He is 2.5 with all its rigid glory, but he is the easiest 2.5 year old that has ever graced the doors of this house. Every time he breaks something, which is usually Aquaman's legos, he says "that's ok!" just to make sure that it really is ok, and for the most part Aquaman groans a little bit, takes a deep breath, and says it really is ok. Unless it's the high speed train. We keep that out of reach.
I hope baby sister doesn't eat Legos. We were blessed in that Greystoke never was interested in that sort of thing. He is a visual learner, so different from the kinesthetic learning style of his red haired brothers. He did not feel the need to try them out with his mouth first.
The Dude and Aquaman continue their brawling. It is a difficult thing to have a child with sensory processing disorder and a hyperactive/aggressive child together. Aquaman does not like to be surprised by touch, and The Dude springs hugs and tackles on him constantly. He does not like loud or repetitive noises (unless he is making them), and The Dude loves to sing the same songs or phrases over and over again at the top of his lungs.

They are a blessing to each other. Aquaman has no choice but to learn to deal with touching and noises. The Dude has no choice but to learn how to back off and slow down a bit.
Aquaman finally had the endoscopy that his doctors have been recommending since he was 2 years old 2 days after Christmas. We had a long drive to Florida Hospital together, and he couldn't eat or drink anything until 1 pm when he woke up, but he was a total trooper. He loved the excitement of the "big city". and getting to see the Sun Rail pull right up to the hospital.
I and the nurses were all totally amazed at his maturity and poise. The other kids there were clutching their parents and asking a million questions, and he was just relaxed and quiet throughout the whole wait.
The actual procedure only lasted about 15 minutes and found that he does indeed have inflammation in his esophagus. We will find out more when we get the biopsies next week.
He only has one month left of OT and the therapist is trying desperately to get us to sign up for another 6 months, saying that he is making so much progress, and insurance won't like it if we stop before he is discharged.
He is making progress, but I don't know how much it has to do with therapy. Most of it is stuff we can do at home. And most of his progress is simply from the tincture of time.
He is the king of asynchronous development, and this is just going to be his childhood story, I am coming to understand that. Parts of him mature so fast that the other parts do not have time to develop properly. At his psychological evaluation last year they found him to be socially/emotionally delayed to around age 3-4, while his academic abilities ranged from 6th-8th grade. There was a time I wondered whether he would ever play on the playground the way all the other children did. It was not until earlier this year, at age 8, that I first saw him participate in an imaginative group play game. But he did. When he was ready.
And yesterday I took all the boys to a playground that is supposed to be for special needs kids, a "sensory" playground with tons of swinging and spinning and rubber bouncy floors, recommended by his therapist. Of course every kid in the whole world loves this playground so if you actually had a very special needs kid, you would probably never be able to take him there, and indeed last year when we tried it it was full of meltdowns from the crowds.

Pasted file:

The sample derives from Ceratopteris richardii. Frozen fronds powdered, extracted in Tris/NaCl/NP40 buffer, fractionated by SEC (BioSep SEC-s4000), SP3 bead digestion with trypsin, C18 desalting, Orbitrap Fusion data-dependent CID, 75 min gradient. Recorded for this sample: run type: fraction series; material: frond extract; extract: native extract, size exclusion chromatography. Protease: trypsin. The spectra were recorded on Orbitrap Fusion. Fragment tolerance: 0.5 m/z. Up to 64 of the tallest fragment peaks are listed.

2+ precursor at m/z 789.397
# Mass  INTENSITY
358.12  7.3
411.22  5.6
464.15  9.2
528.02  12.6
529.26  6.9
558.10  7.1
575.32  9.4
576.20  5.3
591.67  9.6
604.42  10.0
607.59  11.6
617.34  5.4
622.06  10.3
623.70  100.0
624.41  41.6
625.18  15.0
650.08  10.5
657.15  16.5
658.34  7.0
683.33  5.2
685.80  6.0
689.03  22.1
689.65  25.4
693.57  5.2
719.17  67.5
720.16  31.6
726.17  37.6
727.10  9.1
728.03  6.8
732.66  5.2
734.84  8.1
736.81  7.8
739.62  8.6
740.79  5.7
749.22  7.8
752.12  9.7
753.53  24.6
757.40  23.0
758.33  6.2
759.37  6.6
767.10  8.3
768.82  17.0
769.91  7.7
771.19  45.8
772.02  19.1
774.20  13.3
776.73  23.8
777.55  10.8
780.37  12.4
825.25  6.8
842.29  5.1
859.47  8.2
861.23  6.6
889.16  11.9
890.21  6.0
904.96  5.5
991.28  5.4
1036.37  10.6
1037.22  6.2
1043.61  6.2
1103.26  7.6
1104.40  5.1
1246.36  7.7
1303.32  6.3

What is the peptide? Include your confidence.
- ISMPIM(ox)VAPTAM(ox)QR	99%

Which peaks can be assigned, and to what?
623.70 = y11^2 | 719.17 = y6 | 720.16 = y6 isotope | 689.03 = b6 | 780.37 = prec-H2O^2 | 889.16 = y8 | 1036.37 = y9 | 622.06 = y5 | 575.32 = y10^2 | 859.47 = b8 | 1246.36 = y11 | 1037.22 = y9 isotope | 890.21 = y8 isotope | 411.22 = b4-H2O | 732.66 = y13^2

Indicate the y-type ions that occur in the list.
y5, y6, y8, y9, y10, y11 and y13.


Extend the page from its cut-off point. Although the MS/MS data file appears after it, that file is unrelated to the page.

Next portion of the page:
But yesterday the older 2 boys played for a solid hour WITH other children, Aquaman swinging 4-5 boys at a time with great gusto. It felt kind of weird to be so proud of my 8.5 year old for playing nicely with other kids, but this was a big deal for him. He is growing up.
He has really matured so much in this past year. He is not scared of regular kids' movies anymore, and rarely has nightmares. He is so patient with his 2 year old brother. He is working on patience with his 5 year old brother (and gave him a bloody lip while I was in the shower the other day), but then again....I am working on patience with his 5 year old brother.
The Dude is at the age when school breaks are difficult. He is out of routine, and life is unpredictable, and as a result everything has to be a test. Nothing is simple or easy. His answer to everything is no, even if what he really wants to say is yes. He is often in time out 15-20 times a day. He can't give personal space, and loves to tease both of his brothers.
But he is such a sweetheart. He vacillates between saying "I hate you so much I want to kill you. I wish I was as big as Daddy so I could kill you!" (to me), to telling me "Mommy, I love you so much! All the way to Pluto AND back". He gives out hugs as often as kicks. Sometimes his hugs feel like kicks.
He is endlessly curious. Creating concoctions out of water and soap and salt and honey every time I turn my back. Tying extension cords into knots. Taking everything apart. Making forts out of pillows. All things I really can't get mad about....they are just curious little boy things...but they are messy and exhausting.
He loves to pick and peel at things, and yesterday I overheard him bartering to give a toy to Aquaman in exchange for being allowed to pick the peeling skin around his toes.
He wants to play peewee tackle football this spring. He would settle for machine pitch baseball. We are trying to decide. I am not thrilled to jump into the team sport world when he is barely 6. I know how crazy it is, and I am deliberately trying to keep our lives simple. But he is going to be a team sport player, he is such an extrovert, he is so athletic, and he is going to need an outlet for all his extroverted energy.
Well, JT will be home from swim practice soon. This is his last weekend off for a while, so we are going to soak it up. I still have to do a bunch of dishes and make the beds and take a shower, so I better get moving.

Life is good. Life is simpler. The silence has been shattered. Sometimes you just have to listen in order to hear again.